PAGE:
Continue reading "Yoxi Uses the "Idol" Model for Social Change" »

Green Fashion Monday: An Organic, Recycled Men's Jacket

Vicarious by Nature jacket On Fashion Monday, we highlight a hip, green fashion item. Got a stylish eco-friendly product to recommend? Tell us about it and look for it in an upcoming blog post.

This black zip-up, called the Idaho Potatoes Jacket, is from a California company called Vicarious by Nature, whose motto is “sustainably organic.” Part of the line's latest eco-conscious men’s collection, it’s made of organic cotton, recycled polyester, and a bit of spandex, and its modern cut is likely to flatter most men. You can locate a store that sells VBN near you, or find this jacket on ShopRobertson.com. $145

--Avital Binshtock

Green Your Holidays: Lights

LED Christmas lights Whether you're celebrating Christmas, Hanukkah, Kwanzaa, or all of them, this week's tips will help you lessen your impact while you increase your joy.

Tip #1: Be Bright About Lighting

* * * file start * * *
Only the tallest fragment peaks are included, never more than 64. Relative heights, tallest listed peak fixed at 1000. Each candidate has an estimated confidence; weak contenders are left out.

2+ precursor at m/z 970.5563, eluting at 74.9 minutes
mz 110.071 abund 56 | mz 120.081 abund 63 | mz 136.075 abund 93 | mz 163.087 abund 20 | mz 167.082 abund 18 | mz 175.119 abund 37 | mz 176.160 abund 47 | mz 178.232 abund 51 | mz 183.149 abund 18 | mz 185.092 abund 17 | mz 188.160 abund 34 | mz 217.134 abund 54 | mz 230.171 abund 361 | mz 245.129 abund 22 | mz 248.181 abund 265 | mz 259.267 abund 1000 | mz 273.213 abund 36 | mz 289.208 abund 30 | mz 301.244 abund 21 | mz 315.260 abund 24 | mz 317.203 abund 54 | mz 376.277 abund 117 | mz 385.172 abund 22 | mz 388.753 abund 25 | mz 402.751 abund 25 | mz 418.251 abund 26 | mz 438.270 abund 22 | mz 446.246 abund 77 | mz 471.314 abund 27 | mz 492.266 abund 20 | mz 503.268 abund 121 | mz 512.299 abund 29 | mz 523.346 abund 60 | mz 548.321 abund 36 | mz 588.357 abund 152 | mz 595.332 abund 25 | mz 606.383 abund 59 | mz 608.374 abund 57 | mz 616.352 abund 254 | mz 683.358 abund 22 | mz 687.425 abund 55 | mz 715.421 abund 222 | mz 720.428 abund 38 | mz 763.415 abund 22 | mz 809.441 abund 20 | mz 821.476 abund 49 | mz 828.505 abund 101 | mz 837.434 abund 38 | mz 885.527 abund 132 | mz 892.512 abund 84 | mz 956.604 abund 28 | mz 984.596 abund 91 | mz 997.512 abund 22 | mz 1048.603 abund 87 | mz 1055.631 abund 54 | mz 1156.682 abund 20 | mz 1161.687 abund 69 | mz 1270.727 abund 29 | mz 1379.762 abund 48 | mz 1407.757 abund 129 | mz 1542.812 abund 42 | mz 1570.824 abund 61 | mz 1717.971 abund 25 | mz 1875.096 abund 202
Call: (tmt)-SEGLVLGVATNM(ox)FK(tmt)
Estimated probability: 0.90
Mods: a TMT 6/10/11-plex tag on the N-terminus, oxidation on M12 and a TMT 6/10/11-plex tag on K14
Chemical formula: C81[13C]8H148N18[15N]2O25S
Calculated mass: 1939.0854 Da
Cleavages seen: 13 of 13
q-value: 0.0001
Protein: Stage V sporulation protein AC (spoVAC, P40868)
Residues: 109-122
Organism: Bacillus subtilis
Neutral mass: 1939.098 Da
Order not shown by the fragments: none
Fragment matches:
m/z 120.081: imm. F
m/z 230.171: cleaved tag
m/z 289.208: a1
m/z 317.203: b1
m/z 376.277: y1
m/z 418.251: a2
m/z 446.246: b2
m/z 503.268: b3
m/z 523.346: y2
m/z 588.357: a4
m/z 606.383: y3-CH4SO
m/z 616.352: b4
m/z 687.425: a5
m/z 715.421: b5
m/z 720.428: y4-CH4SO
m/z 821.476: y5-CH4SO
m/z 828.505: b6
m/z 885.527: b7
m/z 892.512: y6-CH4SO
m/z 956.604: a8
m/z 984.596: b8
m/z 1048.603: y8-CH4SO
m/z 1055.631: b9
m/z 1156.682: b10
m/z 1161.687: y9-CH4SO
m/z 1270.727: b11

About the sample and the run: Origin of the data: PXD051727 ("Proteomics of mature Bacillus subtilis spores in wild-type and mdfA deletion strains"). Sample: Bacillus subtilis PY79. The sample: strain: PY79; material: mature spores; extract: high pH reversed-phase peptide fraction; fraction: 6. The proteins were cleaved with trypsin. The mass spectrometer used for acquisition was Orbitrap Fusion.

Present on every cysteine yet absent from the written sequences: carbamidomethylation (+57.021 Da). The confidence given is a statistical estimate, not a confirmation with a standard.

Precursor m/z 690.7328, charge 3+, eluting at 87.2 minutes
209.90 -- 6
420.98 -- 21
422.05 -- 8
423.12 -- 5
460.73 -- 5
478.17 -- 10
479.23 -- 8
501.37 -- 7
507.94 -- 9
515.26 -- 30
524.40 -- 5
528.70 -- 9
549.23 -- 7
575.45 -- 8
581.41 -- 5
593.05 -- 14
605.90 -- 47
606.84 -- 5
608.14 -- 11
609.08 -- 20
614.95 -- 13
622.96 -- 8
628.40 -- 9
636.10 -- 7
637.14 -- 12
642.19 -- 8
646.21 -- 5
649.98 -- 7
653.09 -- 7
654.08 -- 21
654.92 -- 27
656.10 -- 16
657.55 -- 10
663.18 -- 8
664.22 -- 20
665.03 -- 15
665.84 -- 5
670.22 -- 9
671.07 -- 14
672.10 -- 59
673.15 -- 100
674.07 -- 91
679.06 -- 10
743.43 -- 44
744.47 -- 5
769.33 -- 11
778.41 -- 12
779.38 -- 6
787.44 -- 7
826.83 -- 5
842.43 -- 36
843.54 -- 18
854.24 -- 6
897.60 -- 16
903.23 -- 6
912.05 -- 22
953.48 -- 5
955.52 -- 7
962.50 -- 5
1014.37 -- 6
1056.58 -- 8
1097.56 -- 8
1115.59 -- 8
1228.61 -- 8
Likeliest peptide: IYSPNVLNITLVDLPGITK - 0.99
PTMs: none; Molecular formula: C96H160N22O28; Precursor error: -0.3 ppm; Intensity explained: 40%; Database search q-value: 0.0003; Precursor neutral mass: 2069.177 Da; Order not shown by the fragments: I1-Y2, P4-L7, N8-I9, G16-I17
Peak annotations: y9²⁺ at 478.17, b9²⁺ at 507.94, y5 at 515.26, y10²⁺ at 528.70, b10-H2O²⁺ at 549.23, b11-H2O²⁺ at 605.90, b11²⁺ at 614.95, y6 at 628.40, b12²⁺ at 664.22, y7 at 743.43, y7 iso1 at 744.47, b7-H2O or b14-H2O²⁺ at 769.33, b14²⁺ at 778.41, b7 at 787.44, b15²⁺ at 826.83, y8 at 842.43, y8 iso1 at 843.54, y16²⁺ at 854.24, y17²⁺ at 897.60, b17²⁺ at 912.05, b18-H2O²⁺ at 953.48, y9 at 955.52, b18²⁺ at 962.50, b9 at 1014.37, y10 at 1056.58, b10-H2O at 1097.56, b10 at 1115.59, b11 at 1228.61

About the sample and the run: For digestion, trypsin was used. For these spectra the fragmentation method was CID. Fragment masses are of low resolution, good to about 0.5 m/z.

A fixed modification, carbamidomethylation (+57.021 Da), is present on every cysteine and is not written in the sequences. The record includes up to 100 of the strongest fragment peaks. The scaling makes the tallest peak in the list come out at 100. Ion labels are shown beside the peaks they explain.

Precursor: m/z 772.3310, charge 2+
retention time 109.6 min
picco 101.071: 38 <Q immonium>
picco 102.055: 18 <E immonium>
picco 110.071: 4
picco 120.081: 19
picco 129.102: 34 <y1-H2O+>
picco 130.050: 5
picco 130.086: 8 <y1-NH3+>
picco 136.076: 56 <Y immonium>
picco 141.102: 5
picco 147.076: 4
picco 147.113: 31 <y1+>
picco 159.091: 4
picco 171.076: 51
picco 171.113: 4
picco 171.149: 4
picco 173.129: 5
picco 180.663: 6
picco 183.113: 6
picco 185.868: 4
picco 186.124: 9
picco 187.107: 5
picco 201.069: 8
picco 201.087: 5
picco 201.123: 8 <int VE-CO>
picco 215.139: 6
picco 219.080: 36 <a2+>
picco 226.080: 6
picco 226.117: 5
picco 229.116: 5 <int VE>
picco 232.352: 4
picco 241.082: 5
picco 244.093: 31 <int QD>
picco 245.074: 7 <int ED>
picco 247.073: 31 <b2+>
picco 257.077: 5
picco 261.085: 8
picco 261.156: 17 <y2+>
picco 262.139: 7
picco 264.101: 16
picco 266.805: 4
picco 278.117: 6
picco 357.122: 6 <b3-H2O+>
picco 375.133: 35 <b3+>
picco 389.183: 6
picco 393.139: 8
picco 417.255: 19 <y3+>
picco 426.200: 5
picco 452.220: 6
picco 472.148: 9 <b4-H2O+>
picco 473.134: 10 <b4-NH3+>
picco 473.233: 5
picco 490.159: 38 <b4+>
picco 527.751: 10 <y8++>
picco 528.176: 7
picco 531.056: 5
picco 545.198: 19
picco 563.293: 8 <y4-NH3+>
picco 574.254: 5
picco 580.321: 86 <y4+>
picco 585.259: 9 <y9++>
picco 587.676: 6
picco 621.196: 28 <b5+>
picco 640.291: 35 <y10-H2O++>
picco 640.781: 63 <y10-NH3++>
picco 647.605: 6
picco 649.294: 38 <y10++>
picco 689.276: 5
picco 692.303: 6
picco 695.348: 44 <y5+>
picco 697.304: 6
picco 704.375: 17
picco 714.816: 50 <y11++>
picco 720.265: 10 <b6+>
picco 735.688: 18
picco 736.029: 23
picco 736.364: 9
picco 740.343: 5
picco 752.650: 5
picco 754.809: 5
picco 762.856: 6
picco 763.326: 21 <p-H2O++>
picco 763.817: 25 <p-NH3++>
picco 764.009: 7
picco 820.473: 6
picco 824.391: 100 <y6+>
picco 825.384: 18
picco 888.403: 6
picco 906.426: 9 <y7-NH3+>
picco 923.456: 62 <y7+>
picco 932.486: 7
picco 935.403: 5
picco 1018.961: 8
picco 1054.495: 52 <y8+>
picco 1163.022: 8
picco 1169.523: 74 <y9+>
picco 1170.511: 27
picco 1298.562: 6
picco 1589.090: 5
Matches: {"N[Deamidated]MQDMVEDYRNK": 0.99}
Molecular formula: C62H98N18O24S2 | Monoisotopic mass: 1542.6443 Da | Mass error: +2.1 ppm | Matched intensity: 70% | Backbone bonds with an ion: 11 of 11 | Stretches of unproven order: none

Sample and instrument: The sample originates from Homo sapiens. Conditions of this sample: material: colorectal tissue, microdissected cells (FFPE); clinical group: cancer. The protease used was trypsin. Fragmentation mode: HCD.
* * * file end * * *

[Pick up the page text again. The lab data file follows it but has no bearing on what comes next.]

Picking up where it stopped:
By switching to LED lights, you'll save power even while keeping the holiday spirit bright — some LED strands are even solar-powered. Instead of going overboard with a power-sucking display, get maximum impact from fewer lights by choosing a smaller tree or focusing on one central part of the house, like the front door. Just as you would with any appliance, remember to unplug lights when they're not in use.

Tip #2: Fake Tree? Get Real.

Tip #3: Choose Greener Candles

Tip #4: Save (Wrapping) Paper

Share your tips: How do you light your home for the holidays?

November 25, 2010

Happy Thanksgiving!

Thanksgiving turkey We're taking a holiday break until Nov. 29.

In the meantime, you can check out our tips for how to have a greener Thanksgiving, as well as our gift guide for greener giving.

We're thankful for your loyal readership, and wish you a warm celebration with loved ones.

November 24, 2010

Daily Roundup: November 24, 2010

Fly, Eagles, Fly: The NFL's Philadelphia Eagles are adding renewable energy sources to their stadium. Las Cruces Sun-News

You Done With That? Before succumbing to the tryptophan, be sure to recycle all that sweet, sweet turkey grease. Los Angeles Times

Never Too Early: Probably insane celebri-couple Katy Perry and Russell Brand are already making green New Year's resolutions. Tiny Green Bubble

Up in the Air: Wouldn't a second airport in your city make holiday travel easier? India's environmental minister agrees with you. Reuters

Aw, Nuts: Just in time for tomorrow's gluttonous feast, here's a list of materials that are and aren't compostable to keep in mind during the inevitable post-meal cleanup. TreeHugger

--Justin Klugh